Then a global pandemic arrived. The first case of community transmission of COVID-19 was in California and suddenly my business worries felt both too big and too small. How could I start my own practice during a pandemic and survive? Would the success of my practice even matter if everything in the country fell apart? My partner was laid off and I sat on my couch, wondering where I would go if I broke my expensive lease in Oakland during a plummeting economic crisis and the spread of a virus that did not care about borders.
I am deeply grateful that I did not need to break that lease. Many Bay Area companies started offering therapy to their employees, which allowed more people to seek help than before. I had open conversations with my clients about their ability to pay, allowing them to stay in therapy at sustainable rates. Former clients contacted me to resume therapy to manage the stress of shelter in place mandates.
In the past six months, I have learned that success in private practice is not about referrals and networking, but about relationships. It is the relationship between a therapist and client that can heal past trauma and improve a client’s current distress. Relationships between therapists help us feel supported and connected. The relationships we invest in make us feel seen, valued, and worthy both personally and professionally.
In pursuit of authentic connection, I joined Heard, a professional community for private practice therapists. With Heard, I met fellow clinicians in my area through therapist happy hours, scheduled video calls, and online business trainings. Additionally, I participated in list-serves, both regional and international, by adding my voice to their conversations. I joined consultation groups and therapist book clubs. I refined my website to reflect my values and style. As I put myself out there in these ways, I discovered unique and exciting referral sources. I created partnerships with mental health organizations. I developed relationships with clients. Authenticity is a core value of mine. I do not enter interactions with a specific agenda in mind. I aim to connect and see what comes next. That motto has served me well as I have moved across states and started my private practice amidst the disruption of a global pandemic.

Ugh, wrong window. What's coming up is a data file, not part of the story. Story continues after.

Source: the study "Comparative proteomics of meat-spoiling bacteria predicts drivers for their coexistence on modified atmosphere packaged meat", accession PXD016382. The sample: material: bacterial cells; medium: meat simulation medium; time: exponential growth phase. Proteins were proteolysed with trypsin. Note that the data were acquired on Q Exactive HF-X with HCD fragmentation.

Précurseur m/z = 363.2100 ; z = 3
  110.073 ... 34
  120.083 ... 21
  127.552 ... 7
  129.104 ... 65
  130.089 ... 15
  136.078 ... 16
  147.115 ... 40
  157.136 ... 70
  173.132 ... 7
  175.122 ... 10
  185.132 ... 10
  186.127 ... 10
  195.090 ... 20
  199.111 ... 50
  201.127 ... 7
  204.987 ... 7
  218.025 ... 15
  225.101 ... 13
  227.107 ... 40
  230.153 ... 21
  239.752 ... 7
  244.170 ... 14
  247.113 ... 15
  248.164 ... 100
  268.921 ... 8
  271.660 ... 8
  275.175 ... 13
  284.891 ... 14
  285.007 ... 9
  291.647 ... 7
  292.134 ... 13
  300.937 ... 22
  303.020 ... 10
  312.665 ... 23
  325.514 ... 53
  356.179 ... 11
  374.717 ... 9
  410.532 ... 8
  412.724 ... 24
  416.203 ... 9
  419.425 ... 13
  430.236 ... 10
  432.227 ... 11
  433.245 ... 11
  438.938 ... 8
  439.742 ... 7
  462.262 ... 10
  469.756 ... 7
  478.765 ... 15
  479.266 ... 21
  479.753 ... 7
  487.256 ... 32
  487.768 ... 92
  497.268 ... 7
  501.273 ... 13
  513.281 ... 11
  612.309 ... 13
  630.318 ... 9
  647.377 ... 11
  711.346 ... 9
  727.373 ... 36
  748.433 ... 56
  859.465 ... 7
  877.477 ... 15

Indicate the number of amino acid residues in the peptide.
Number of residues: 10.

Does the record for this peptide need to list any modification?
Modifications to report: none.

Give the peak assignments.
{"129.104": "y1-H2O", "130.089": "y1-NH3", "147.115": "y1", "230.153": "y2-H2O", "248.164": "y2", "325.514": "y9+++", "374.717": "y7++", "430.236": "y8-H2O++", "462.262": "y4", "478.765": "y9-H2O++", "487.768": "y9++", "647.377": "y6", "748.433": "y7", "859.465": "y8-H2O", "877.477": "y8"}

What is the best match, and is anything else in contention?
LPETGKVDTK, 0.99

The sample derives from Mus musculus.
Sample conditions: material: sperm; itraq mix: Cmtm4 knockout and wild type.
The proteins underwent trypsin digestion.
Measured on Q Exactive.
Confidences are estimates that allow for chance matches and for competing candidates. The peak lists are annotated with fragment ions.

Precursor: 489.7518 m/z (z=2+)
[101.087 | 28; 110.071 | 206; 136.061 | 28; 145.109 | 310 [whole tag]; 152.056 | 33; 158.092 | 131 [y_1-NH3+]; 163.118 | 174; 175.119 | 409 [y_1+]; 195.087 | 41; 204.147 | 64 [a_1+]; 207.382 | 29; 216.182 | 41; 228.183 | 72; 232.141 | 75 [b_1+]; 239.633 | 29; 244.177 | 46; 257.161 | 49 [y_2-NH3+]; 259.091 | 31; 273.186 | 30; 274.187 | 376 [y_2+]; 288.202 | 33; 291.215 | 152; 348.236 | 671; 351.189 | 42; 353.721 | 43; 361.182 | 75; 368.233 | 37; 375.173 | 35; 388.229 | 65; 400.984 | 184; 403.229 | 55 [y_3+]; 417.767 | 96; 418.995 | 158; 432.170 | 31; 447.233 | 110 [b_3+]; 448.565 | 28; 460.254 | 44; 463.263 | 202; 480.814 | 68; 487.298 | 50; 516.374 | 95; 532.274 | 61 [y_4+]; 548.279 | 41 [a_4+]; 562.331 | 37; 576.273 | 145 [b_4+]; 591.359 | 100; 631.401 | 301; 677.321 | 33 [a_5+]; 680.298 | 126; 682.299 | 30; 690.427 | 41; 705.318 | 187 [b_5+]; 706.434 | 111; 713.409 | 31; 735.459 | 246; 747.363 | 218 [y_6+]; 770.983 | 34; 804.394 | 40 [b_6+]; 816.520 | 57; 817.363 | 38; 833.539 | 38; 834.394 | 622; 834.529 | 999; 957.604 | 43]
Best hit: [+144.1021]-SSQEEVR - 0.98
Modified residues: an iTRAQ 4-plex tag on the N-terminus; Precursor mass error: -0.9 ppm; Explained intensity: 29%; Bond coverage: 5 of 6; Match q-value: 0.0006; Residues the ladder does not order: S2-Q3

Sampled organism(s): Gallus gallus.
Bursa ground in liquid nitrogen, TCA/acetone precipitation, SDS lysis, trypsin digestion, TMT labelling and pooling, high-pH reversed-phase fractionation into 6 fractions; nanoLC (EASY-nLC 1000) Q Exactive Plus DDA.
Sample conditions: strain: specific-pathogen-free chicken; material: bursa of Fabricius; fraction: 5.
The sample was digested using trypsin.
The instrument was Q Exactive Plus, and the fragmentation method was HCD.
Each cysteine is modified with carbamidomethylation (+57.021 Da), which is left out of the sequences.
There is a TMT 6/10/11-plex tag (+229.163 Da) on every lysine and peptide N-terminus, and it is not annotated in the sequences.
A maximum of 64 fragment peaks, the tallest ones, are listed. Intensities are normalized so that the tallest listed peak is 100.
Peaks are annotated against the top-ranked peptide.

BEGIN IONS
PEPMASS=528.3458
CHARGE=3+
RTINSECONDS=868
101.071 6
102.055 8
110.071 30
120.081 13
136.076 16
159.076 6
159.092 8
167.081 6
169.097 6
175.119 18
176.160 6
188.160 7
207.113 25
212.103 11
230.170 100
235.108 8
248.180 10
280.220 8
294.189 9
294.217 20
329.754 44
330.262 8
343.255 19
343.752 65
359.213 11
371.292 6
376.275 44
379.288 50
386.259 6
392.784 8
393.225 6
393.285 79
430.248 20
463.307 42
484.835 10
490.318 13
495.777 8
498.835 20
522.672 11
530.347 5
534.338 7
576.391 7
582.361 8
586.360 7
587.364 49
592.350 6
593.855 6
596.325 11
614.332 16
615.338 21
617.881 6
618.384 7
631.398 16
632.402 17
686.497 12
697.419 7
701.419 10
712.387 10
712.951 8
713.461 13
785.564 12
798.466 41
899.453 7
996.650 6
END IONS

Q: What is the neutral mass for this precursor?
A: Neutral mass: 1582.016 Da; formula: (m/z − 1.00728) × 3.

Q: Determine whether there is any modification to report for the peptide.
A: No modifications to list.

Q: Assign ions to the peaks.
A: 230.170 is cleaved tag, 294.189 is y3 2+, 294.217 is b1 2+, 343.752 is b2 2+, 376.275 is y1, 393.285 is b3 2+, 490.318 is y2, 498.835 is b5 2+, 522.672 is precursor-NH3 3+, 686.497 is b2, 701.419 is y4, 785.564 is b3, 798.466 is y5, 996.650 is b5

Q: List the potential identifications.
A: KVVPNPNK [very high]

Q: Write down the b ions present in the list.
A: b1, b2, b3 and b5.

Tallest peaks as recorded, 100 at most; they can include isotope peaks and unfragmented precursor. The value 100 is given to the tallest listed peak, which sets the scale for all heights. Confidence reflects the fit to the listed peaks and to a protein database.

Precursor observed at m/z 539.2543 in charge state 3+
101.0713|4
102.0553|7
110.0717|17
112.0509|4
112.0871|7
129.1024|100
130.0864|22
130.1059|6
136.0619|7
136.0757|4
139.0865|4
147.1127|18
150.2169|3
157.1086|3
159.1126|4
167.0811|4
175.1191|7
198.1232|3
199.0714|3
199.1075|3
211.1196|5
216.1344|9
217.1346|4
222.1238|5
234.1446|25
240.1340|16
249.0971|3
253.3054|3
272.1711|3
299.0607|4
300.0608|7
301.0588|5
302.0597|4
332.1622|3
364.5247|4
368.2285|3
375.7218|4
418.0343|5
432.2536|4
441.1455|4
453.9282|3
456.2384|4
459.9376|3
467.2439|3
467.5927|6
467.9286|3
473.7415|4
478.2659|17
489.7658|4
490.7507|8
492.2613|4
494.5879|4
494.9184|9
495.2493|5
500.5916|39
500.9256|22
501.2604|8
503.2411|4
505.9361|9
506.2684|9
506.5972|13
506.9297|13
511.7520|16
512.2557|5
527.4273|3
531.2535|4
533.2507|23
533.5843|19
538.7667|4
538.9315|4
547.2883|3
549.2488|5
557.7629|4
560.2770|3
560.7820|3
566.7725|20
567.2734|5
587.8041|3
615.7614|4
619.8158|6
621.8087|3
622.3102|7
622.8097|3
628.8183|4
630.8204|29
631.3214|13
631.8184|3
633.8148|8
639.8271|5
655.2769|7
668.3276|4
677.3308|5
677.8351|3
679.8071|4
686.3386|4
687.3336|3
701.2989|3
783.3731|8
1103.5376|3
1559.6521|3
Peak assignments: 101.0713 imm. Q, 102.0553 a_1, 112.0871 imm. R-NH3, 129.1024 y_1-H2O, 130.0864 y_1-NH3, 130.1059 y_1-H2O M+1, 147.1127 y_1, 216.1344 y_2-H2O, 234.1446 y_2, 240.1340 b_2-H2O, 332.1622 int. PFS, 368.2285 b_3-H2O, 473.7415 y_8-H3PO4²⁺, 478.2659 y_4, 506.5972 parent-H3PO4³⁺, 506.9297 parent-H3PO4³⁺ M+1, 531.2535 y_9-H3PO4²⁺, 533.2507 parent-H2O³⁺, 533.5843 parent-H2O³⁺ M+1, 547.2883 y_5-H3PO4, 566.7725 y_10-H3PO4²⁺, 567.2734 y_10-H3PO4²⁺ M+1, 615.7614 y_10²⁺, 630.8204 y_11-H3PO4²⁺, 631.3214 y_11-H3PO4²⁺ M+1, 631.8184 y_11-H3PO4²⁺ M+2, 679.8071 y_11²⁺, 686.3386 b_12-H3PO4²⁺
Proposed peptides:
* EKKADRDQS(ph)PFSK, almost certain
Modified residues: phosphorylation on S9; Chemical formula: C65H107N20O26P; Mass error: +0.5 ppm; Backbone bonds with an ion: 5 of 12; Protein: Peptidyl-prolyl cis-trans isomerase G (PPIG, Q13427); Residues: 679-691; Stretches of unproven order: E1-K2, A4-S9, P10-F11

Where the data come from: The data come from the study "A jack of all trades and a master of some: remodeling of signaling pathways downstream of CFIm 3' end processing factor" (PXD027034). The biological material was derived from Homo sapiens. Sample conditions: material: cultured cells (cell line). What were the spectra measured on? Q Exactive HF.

Looking forward, I dream of turning my solo business into a group practice. I also have a book that will be released at the end of 2020. I intend to blog and use social media to increase my online presence. While I am excited for these future steps, I am also trying to be present in this unique moment and express my gratitude for my ability to live authentically. I have realized that professional fulfillment comes from working with the people that make me feel alive. From that, financial stability can follow. And as always, I aim to nurture my relationships with the clients and fellow therapists in my life. After all, relationships build businesses, but most importantly, build lives.
Founded in 1979, ADAA is an international nonprofit membership organization dedicated to the prevention, treatment, and cure of anxiety, depression, OCD, PTSD, and co-occurring disorders through education, practice, and research.
Rachel Willimott is a licensed clinical social worker in San Francisco, CA. Her clinical approaches include CBT, DBT, and ACT to treat depression, anxiety, panic disorder, trauma, OCD, perfectionism, and relationship issues.